It’s important for IT admins to realize that old-style physical security devices are not designed to protect the new virtual network components architecture of virtualization. Such “traditional” security depends on physical devices deployed on the perimeter of the data center or on physical networks. These physical devices depend on network inspection and are thus blind to the significant security-related activity within virtual infrastructure or to changes coming from the adoption of Software-Defined Networks (SDN) in the data center. Virtual is dominating the network layer just as it has dominated the compute layer in the SDDC. According to the Gartner (News - Alert) Group, virtualization has surpassed 50 percent of all server workloads. Gartner believes it will reach 86 percent in 2016.
SDDC has the potential to deliver ubiquitously secure applications, providing higher levels of security, provided the organization can embrace and adapt to these technologies. For IT to function efficiently moving forward, System, Network, and Security teams must recognize this opportunity to expand their portfolio and embrace the change.
So how can business leaders approach this change-management challenge within their organization?
First, they need to take a straightforward approach by assessing the state of the organization’s skillset. The next step is to determine what additional skills are needed to effectively operate the new data center. Training and cross-training staff members are essential to creating a cohesive team. Leaders must identify individuals with the aptitude and disposition to adopt a new methodology and provide guidance in a top-down manner for staffing the next generation data center. Here are a few other tips:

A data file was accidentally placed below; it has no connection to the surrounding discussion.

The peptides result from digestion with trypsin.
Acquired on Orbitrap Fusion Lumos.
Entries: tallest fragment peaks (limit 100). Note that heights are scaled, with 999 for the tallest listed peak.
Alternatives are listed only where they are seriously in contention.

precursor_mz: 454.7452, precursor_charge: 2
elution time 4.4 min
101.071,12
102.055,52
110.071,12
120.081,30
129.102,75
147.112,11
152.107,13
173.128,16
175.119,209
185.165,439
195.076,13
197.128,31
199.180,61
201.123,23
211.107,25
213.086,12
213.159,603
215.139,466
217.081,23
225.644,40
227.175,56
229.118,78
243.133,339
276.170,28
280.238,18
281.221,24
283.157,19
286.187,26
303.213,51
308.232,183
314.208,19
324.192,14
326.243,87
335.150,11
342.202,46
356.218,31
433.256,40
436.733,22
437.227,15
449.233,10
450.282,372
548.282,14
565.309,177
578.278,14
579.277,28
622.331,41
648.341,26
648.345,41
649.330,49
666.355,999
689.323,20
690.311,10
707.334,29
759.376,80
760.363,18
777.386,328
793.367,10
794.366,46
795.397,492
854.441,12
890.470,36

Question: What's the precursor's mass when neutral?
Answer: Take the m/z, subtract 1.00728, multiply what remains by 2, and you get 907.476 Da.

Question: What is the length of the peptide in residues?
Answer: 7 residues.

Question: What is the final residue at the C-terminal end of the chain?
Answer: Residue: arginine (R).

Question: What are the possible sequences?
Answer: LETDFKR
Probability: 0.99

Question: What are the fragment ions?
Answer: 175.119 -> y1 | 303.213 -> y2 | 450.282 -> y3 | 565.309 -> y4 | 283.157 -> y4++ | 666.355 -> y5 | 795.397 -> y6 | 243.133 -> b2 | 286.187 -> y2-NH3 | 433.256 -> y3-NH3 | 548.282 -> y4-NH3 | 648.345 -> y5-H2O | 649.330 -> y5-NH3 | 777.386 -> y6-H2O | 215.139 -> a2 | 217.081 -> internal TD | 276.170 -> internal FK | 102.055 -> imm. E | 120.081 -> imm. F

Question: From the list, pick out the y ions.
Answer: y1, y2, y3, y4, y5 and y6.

The reality today is that most IT teams rely on organizational structures based on System/Network/Security skill siloes and may struggle to realize the benefits of their combined skills sets. However, if business leaders and IT admins can embrace and adapt to the new technologies as a team, rather than individually, organizations will reap the benefits of virtualization and become empowered to provide higher levels of security.
The modern data center is here, and we must make changes to completely take advantage of all that it has to offer.
In many organizations, systems administration has already been greatly enhanced through the adoption of virtualization technologies. Virtualization not only provides a more efficient and effective way to manage infrastructure needs, but also provides the opportunity to satisfy compliance requirements in a continuously expanding, software-defined world.
For IT to function efficiently, System, Network, and Security teams must recognize this huge opportunity to streamline efficiencies – sooner than later – and acclimate to this new generation of data centers in order to truly stay ahead of the curve.
About the Author:Malcolm Rieke is the Director of Product Management at Catbird. Mr. Rieke has 20 years of information security design and management experience, including virtual infrastructure security design and implementation, network security design and management and corporate investigations and digital forensics. He's developed security policy for major financial institutions and overseen their security audits. As Director of Product Management at Catbird, Mr. Rieke has provided the vision and technical requirements for Catbird's private cloud security product. He holds a Bachelor of Science Degree in Computer Engineering from Old Dominion University in Norfolk, Virginia.